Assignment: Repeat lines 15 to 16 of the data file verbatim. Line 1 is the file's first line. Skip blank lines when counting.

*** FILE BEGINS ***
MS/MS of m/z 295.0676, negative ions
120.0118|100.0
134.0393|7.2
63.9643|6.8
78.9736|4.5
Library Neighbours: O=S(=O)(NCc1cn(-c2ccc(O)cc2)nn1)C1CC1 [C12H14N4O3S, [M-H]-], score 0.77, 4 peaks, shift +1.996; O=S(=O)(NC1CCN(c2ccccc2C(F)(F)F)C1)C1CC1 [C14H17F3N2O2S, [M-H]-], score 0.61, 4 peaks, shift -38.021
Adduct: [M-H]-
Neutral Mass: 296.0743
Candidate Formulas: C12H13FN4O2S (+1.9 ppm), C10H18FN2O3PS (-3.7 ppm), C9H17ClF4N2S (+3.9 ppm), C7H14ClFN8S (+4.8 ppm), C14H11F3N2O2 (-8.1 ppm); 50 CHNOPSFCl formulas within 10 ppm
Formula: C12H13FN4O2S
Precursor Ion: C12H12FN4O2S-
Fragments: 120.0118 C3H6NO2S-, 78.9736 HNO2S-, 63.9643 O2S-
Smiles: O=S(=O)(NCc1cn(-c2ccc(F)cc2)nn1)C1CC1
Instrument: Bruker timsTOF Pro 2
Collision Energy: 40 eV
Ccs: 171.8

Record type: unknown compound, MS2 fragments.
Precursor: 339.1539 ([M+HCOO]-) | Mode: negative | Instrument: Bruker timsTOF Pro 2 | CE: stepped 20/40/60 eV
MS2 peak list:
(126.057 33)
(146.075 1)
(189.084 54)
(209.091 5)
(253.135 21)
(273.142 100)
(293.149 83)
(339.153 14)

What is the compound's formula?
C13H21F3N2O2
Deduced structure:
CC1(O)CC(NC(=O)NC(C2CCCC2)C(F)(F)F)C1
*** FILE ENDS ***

Collision Energy: 40 eV
Ccs: 171.8